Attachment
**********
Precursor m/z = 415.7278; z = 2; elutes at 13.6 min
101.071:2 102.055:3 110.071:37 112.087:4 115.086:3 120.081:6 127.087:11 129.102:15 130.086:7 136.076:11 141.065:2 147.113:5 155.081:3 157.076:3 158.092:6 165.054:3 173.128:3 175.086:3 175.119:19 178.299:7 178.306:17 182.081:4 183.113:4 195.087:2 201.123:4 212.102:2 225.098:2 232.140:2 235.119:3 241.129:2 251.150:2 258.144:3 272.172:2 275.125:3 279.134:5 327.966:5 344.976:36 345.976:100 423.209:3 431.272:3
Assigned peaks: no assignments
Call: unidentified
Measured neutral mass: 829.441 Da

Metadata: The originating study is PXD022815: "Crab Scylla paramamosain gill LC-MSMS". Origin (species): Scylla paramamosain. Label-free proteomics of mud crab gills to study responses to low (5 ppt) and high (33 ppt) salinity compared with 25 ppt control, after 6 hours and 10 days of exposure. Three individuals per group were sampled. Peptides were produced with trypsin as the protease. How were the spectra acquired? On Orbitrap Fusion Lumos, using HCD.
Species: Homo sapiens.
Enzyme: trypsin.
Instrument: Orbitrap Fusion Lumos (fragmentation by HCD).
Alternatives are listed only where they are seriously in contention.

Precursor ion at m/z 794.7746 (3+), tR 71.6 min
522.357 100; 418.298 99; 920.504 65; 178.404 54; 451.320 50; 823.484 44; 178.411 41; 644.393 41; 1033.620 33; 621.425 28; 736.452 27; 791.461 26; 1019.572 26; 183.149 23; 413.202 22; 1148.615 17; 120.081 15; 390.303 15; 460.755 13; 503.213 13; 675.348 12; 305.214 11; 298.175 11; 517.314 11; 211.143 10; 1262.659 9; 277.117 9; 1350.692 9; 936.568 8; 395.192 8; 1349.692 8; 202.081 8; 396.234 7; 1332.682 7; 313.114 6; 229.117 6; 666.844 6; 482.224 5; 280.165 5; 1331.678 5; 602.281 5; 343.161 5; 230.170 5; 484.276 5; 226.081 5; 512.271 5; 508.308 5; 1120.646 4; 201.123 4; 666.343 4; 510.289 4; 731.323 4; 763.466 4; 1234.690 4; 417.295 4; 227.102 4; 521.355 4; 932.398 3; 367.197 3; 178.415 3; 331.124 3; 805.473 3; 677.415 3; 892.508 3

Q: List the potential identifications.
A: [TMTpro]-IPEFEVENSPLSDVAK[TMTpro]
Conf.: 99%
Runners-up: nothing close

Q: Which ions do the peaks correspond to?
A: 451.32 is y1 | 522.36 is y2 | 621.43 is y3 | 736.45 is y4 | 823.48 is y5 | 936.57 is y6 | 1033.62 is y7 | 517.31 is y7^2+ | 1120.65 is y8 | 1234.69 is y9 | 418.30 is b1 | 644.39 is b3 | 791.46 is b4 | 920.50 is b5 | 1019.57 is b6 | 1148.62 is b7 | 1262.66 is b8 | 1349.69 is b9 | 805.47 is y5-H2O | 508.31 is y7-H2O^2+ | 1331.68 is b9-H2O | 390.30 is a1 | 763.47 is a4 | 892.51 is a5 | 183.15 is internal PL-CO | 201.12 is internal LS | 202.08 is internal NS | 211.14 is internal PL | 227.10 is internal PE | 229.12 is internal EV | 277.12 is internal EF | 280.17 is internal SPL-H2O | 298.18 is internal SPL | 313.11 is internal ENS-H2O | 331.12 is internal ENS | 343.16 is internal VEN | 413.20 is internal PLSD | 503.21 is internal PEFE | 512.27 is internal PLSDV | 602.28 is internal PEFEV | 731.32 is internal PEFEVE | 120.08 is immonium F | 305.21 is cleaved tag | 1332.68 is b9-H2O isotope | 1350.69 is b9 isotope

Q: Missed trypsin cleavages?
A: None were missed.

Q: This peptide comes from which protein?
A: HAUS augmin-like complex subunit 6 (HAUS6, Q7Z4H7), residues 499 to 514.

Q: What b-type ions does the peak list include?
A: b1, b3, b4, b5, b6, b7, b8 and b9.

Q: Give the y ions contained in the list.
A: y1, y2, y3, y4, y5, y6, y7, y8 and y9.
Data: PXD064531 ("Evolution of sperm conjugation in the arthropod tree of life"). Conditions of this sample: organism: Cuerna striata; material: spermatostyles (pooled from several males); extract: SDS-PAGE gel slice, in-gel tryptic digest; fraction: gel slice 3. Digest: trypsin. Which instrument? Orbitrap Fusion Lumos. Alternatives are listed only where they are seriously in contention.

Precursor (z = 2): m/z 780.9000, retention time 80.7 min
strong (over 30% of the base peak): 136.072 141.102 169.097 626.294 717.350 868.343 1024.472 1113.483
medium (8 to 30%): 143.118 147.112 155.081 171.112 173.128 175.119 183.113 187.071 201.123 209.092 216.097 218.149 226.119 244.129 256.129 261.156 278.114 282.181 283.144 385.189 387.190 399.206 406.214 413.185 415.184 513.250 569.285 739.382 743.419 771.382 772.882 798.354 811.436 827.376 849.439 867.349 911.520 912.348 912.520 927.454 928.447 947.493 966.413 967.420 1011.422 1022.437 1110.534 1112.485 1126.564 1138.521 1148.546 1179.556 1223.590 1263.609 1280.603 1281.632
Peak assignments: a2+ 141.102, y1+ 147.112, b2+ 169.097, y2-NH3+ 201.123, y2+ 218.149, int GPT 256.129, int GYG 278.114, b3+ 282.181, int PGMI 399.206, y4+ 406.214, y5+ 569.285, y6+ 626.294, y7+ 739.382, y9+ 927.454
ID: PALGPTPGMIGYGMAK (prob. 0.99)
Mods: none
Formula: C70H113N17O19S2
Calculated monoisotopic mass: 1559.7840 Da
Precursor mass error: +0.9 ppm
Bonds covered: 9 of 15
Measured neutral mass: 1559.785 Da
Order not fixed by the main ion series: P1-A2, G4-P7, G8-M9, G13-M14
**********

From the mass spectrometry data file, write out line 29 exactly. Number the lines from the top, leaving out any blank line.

strong (over 30% of the base peak): 136.072 141.102 169.097 626.294 717.350 868.343 1024.472 1113.483